Between 1936 and 1947, Muslim Brotherhood fighters fought side by side with Palestinians against the Zionist attempt to occupy Palestinian lands. In 1947, Arab armies asked them to leave Palestine and let them protect it. When the Muslim Brotherhood fighters returned from Palestine to Egypt, Palestine was occupied and the fighters were detained by King Farouq. In 1949, the group's founder Hassan Al-Banna was assassinated, most likely by pro-regime assassins. But the group remained strong as it greatly helped in the 1953 revolution against King Farouk.
Egypt's revolutionary leader Gamal Abdel-Nasser recognised that his strongest popular ally for the revolution was the Muslim Brotherhood and wanted to reach a compromise. However both sides failed to achieve an agreement and in 1954, Abdul-Nasser ordered a crackdown on the group, hanged many of its leaders, arrested thousands and banned all its activities. He announced it to be an illegal group. However, the Muslim Brotherhood continued working with Egyptians and took part in social and political life during Anwar Al-Sadat and Hosni Mubarak's eras. They achieved very good results in elections despite living between prisons and political exclusion.
Although the Muslim Brotherhood was not the party which ignited the spark of 25 January 2011 revolution, the group was still its backbone. In the wake of the revolution, the Muslim Brotherhood was the most popular and well organised party, despite living under continuous sanctions while all the other parties were working freely under the sun. It achieved the best results among all the political parties in the parliamentary elections and its presidential candidate won despite a fierce defamation campaign led by local Egyptian and international media.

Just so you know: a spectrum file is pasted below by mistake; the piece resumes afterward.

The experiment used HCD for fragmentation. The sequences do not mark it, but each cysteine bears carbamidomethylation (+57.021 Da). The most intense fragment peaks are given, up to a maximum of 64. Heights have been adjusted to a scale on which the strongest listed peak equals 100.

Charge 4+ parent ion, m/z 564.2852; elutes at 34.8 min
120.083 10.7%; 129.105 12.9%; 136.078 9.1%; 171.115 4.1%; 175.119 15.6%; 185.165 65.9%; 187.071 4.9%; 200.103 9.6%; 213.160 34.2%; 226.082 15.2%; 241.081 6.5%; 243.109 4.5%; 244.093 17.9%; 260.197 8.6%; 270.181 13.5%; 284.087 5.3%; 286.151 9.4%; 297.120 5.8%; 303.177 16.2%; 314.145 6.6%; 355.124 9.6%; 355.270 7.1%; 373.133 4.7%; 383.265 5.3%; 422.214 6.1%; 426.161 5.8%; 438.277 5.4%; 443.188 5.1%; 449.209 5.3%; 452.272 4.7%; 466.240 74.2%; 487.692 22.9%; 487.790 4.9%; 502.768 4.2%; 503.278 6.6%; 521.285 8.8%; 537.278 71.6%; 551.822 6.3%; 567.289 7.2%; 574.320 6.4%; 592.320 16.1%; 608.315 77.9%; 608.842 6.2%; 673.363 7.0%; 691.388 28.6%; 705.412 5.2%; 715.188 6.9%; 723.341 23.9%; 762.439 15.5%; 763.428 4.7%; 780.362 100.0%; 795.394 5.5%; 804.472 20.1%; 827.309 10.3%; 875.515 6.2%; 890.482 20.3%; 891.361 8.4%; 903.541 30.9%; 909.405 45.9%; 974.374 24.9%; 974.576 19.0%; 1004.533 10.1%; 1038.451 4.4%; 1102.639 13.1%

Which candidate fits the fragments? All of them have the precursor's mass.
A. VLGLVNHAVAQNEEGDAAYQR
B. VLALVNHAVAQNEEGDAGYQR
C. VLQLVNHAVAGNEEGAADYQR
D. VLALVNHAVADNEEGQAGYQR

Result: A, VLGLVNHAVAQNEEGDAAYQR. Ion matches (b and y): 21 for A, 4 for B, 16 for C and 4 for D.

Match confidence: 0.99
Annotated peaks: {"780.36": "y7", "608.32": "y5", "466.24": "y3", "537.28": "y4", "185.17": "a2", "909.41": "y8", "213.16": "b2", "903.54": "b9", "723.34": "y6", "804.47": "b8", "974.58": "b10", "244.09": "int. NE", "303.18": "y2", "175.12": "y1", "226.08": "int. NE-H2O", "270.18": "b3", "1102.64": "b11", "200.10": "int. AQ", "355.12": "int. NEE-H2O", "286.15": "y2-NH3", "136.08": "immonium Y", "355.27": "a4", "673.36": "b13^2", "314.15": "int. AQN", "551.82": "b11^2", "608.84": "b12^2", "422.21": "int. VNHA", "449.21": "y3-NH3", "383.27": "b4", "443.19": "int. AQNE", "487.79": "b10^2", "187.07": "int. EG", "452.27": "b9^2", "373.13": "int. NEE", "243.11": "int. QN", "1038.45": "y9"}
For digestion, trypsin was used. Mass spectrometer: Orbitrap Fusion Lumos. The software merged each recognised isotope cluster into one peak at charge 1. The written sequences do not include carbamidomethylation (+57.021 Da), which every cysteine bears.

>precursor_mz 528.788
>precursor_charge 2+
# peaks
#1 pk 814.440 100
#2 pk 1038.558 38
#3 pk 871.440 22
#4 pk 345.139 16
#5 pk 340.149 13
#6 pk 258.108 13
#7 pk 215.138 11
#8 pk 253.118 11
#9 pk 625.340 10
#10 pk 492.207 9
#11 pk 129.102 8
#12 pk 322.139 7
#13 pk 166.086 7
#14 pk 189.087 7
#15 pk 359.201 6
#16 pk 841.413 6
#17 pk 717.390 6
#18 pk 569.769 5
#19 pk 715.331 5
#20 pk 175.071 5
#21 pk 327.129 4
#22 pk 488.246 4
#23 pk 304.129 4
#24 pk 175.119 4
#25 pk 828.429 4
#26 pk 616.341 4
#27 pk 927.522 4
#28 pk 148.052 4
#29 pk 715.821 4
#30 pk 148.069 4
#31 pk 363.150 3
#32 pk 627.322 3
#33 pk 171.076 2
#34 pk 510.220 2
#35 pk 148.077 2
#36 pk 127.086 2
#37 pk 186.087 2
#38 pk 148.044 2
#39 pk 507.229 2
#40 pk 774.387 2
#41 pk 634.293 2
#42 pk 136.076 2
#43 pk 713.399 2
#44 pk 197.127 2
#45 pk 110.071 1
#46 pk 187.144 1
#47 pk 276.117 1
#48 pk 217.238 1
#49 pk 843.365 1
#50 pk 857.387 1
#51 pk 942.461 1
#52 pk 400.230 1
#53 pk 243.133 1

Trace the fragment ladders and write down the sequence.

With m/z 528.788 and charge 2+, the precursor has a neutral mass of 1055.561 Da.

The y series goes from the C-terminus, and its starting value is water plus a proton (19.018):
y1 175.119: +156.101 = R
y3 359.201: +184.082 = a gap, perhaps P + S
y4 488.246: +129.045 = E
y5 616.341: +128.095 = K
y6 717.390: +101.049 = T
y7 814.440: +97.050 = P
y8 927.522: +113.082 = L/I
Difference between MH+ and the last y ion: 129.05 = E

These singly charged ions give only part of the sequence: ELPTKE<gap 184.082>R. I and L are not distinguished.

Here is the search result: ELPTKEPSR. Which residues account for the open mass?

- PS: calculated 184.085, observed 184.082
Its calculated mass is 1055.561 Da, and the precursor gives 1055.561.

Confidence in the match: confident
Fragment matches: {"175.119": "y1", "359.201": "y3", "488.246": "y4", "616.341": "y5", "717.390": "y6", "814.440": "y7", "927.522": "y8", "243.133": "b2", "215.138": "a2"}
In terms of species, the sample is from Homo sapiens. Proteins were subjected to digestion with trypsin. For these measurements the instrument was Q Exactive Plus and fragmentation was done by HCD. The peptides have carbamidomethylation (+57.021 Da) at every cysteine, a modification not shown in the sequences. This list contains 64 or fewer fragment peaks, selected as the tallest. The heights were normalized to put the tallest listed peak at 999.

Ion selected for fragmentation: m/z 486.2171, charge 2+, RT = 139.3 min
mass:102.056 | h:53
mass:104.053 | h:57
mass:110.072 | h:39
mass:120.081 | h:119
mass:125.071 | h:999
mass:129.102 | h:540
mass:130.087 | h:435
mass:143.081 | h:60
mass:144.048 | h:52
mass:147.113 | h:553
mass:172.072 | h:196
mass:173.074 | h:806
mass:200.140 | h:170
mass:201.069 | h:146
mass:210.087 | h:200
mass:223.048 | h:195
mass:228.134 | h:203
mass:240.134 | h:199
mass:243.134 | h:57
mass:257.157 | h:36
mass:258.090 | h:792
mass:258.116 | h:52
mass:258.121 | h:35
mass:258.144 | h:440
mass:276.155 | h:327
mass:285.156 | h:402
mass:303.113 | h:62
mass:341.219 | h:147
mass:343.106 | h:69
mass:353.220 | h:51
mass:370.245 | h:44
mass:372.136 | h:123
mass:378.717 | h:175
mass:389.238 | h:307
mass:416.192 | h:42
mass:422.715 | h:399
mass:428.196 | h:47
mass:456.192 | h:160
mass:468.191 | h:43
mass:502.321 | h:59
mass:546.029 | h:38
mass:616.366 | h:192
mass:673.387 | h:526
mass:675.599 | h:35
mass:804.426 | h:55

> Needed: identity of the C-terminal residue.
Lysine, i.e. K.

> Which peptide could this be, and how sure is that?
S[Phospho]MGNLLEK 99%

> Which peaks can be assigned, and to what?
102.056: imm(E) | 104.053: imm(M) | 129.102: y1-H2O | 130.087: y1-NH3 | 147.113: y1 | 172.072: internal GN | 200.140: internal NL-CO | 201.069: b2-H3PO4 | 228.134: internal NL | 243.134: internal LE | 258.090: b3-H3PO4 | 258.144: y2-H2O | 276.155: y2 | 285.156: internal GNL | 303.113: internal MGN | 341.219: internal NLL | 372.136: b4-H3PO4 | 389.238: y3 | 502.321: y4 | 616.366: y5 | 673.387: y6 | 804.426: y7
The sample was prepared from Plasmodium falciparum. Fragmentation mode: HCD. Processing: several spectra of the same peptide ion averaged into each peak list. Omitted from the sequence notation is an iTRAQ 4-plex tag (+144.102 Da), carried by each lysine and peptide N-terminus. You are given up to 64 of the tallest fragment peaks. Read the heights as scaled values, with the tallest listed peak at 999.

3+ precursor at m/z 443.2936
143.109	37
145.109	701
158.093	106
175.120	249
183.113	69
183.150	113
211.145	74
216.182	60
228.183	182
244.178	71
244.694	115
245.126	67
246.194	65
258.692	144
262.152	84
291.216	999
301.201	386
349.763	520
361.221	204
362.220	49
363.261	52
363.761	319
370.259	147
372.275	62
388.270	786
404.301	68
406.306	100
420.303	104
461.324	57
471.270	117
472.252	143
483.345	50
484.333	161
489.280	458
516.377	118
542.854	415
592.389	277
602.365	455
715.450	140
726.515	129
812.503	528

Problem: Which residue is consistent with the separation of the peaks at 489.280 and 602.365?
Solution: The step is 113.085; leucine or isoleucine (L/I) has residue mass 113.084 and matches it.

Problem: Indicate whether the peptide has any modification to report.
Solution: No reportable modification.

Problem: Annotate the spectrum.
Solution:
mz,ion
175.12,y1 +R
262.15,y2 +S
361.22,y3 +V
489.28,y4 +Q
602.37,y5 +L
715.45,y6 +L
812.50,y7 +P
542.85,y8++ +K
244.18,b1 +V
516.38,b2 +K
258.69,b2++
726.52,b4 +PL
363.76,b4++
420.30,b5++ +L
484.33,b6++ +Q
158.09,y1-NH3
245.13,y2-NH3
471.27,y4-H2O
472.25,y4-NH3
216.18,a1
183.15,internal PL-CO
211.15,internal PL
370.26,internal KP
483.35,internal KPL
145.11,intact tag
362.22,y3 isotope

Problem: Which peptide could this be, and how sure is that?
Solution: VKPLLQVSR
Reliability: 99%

Throughout the period the group was in power, besides a regional and international cold war, a candid war was locally launched against it. When the Muslim Brotherhood leader was removed by a coup, all opponents thought that it would only take a few days of using force against the popular crowds and the game would end. However, the group and its supporters, from Islamists and non-Islamists, set up a protest that has lasted for more the 45 days despite the killings and the defamation campaigns against them. Today the anti-coup demonstrations continue despite the fact that most of the group's leaders and a huge number of its effective field coordinators have been arrested and are behind bars.
After this historical overview of the Muslim Brotherhood, throughout which time the group was not allowed to freely work, and in the light of the free and easy access to mass media despite the media blackout imposed by the Egyptian government, I can predict that today's ban will only increase popular sympathy for the Muslim Brotherhood and it will smoothly survive this latest ordeal. How and why? Simply the same way it has survived throughout all the time that it was banned. And when the next chance of democracy is posed, it will again do best among all opponents.
The views expressed in this article belong to the author and do not necessarily reflect the editorial policy of Middle East Monitor.